Wednesday, 2 May 2007

Blair To Announce His Resignation Next Week

Tony Blair promised yesterday that he would stand down in the next few weeks. He is expected to announce his resignation next Wednesday or Thursday in a last minute attempt to avoid a substantial protest vote against labour in the mid-term elections tomorrow.
Put the champagne on ice ... it's almost time to celebrate, or is it? Blair endorsed Gordon Brown as his successor ending months of speculation as to whether he wanted the Chancellor to take over or would prefer another member of the Cabinet to succeed him. The question is, do we seriously expect Brown to be any better?

It will be interesting to see the results of the election. Blair obviously has his concerns. He fears that disillusioned Labour voters intend to give Labour a "kicking" because they are angry with him over issues such as Iraq. This fear is not without basis. Blair and "new labour" have managed to create an environment in which the voting public are disillusioned, angry and have lost faith in the labour government they, at one point, enthusiastically supported.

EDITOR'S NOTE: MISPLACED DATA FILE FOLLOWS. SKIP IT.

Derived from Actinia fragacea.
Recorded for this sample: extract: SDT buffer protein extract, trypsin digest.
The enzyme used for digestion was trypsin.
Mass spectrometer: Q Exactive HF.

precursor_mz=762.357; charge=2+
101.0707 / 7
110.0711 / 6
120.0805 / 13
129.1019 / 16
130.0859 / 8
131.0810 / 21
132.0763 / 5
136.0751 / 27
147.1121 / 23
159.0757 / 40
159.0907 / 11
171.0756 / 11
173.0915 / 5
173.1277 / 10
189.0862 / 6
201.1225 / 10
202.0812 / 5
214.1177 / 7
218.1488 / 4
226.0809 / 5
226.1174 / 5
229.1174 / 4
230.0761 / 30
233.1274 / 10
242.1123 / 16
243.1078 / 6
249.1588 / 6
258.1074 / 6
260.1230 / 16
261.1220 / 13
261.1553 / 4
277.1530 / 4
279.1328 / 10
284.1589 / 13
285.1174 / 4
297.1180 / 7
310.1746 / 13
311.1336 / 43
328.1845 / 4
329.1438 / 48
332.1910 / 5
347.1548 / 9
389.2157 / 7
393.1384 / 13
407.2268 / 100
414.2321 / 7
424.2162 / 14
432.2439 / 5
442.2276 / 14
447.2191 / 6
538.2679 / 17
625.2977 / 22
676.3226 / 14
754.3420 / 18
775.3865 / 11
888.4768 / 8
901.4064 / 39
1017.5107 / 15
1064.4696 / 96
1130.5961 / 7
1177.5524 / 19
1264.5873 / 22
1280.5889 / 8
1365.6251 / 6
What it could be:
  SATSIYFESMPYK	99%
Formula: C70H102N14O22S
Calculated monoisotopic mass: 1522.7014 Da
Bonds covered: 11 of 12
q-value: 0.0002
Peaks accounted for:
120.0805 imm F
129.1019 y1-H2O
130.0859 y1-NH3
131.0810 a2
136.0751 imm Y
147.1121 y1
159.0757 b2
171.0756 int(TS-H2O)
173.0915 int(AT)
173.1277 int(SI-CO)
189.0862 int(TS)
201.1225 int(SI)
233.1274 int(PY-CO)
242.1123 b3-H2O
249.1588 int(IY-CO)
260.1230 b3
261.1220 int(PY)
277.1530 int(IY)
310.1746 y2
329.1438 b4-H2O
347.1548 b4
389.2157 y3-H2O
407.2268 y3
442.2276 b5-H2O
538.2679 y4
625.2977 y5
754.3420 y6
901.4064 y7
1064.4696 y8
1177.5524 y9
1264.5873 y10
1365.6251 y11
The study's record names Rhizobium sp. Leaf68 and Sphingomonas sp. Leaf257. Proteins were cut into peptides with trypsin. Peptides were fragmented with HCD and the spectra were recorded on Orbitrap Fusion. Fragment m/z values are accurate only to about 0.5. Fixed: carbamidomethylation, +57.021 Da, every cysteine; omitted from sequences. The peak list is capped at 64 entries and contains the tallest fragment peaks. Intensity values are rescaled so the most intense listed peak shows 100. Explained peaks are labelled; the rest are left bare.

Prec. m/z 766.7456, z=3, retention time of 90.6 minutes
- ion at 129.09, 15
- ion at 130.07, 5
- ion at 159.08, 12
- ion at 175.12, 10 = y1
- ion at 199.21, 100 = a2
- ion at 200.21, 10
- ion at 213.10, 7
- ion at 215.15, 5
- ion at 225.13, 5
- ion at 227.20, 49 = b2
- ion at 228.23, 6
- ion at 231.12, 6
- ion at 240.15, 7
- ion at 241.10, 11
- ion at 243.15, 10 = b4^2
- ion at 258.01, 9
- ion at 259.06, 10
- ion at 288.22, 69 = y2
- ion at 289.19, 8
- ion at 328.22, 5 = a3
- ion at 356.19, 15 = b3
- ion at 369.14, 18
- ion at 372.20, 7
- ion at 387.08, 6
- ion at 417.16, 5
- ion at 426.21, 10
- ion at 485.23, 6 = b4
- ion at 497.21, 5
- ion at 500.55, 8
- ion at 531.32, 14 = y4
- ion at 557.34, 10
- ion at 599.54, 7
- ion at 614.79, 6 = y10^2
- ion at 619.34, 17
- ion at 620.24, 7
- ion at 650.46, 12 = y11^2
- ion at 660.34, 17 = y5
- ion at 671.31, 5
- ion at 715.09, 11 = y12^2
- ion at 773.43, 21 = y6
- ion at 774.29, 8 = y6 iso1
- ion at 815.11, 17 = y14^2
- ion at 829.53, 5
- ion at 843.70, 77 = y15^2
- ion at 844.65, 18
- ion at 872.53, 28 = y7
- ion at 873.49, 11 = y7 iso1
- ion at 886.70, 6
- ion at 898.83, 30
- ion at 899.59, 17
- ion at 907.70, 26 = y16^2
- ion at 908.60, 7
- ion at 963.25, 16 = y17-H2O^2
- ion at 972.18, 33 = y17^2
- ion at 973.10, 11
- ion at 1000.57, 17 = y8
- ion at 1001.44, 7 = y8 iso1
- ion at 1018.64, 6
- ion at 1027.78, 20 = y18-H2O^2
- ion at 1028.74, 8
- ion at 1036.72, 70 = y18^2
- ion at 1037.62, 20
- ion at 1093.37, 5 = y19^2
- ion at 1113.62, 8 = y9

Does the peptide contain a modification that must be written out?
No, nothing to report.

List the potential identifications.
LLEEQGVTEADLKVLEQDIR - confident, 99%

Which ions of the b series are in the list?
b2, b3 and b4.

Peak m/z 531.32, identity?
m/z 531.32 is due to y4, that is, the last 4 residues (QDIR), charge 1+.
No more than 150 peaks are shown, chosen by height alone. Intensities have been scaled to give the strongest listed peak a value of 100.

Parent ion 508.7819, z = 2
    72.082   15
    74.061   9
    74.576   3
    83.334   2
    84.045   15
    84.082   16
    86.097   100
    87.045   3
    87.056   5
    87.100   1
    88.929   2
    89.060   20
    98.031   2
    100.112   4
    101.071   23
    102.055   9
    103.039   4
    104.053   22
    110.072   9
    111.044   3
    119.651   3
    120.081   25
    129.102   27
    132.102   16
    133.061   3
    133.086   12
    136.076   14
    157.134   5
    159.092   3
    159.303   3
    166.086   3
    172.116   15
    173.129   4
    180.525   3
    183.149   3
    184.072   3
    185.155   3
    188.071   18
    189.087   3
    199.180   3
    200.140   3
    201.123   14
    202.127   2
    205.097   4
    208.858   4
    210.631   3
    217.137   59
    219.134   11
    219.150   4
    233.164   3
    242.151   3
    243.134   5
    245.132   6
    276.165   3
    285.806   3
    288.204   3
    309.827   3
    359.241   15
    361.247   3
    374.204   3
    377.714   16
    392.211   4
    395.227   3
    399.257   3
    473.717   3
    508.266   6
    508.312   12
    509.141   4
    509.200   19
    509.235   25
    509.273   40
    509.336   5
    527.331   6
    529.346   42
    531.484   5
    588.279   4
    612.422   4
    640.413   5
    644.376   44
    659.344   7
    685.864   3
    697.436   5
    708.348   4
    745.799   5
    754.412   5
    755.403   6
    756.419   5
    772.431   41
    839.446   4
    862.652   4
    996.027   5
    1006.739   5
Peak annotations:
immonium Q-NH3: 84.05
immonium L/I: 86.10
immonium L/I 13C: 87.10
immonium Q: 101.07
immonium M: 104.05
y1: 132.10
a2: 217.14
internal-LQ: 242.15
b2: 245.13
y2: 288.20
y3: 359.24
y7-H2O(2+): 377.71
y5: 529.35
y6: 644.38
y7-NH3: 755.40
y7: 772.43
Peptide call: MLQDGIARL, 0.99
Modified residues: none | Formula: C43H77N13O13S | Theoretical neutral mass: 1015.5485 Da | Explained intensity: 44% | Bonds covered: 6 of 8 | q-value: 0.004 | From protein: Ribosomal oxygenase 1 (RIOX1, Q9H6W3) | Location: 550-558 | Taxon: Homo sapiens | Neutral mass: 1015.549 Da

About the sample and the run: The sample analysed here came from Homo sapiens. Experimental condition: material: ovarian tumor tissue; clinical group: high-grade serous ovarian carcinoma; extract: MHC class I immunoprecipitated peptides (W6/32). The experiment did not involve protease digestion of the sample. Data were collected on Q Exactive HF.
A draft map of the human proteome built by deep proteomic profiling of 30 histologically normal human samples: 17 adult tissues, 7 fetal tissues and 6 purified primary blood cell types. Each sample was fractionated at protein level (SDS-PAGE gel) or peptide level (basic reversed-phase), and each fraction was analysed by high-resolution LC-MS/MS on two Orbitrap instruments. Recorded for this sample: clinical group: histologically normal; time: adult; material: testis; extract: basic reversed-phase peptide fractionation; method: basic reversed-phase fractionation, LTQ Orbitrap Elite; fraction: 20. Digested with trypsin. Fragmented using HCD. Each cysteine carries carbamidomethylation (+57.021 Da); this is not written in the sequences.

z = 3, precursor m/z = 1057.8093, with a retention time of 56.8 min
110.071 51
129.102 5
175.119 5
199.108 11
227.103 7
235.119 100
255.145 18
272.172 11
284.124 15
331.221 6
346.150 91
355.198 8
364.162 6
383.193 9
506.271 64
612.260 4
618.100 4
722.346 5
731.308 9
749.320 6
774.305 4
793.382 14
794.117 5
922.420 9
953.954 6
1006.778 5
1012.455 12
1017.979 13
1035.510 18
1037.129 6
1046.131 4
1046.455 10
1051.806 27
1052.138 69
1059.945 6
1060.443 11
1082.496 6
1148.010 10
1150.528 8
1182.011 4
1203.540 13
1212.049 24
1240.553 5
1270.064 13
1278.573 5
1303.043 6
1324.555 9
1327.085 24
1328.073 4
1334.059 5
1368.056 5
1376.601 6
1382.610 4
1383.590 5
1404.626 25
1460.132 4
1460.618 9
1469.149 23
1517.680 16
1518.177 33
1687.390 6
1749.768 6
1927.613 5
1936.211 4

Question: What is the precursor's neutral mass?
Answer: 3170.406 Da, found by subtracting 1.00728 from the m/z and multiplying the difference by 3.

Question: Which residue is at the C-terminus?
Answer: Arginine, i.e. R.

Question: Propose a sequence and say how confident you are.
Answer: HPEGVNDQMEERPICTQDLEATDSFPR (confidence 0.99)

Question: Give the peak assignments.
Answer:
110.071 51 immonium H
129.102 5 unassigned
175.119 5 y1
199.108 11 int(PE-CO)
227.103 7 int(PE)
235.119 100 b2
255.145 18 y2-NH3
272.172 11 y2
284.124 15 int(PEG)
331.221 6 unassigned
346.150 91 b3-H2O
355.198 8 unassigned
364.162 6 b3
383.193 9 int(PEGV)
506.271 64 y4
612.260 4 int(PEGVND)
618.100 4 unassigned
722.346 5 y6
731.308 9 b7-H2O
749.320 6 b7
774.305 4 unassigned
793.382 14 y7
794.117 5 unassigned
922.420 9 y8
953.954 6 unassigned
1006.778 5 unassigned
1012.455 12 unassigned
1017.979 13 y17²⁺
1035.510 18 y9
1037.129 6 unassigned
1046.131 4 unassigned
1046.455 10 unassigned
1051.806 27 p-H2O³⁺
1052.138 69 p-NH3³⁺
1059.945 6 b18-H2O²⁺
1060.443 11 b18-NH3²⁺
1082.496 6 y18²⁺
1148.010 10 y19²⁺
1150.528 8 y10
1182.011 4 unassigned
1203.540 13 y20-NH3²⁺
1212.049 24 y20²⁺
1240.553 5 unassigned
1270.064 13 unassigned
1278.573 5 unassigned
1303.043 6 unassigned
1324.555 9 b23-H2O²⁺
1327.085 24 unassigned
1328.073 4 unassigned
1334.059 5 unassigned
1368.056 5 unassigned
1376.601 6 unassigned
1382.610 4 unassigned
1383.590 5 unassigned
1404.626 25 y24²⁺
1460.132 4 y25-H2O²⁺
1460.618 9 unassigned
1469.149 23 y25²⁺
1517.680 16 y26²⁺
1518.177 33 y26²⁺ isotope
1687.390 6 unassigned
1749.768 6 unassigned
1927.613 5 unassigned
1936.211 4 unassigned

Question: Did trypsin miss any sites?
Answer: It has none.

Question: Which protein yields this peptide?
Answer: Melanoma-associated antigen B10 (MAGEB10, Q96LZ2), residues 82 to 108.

Blair began his day of saying farewell with an appearance on GMTV where he said,"I'll make my position clear next week, I'll say something definitive then."

Approximately seven weeks after Mr Blair resigns, an electoral college will be held, almost certainly in London, attended by delegates from unions and other affiliated organisations, constituency Labour parties, MPs and Euro MPs. That timetable would see Mr Blair going to Buckingham Palace formally to resign on Monday July 2, with his successor being invited to form a government by the Queen shortly afterwards.
According to a poll for BBC 2's Newsnight programme last night almost three quarters of voters think there should be a general election when Mr Blair steps down. Those who want an early election include more than half of Labour voters (52 per cent) who took part in the poll.
Mr Brown has rejected calls for an early general election. Of course Brown has rejected calls for an early election as he knows he would not win. The British public are almost as disillusioned with Brown as they are with Blair. If Brown truly wanted to do what is best for the country he would let the voters decide. Unfortunately, Brown would much rather do what is best for Brown.

1 comment:

Paul Burgin said...

I could use similar arguments over Margaret Thatcher's enforced resignation in 1990. To be honest I think it's very likely an election will be called earlier than the cynics think and that this is all a red herring, or should I say blue! ;)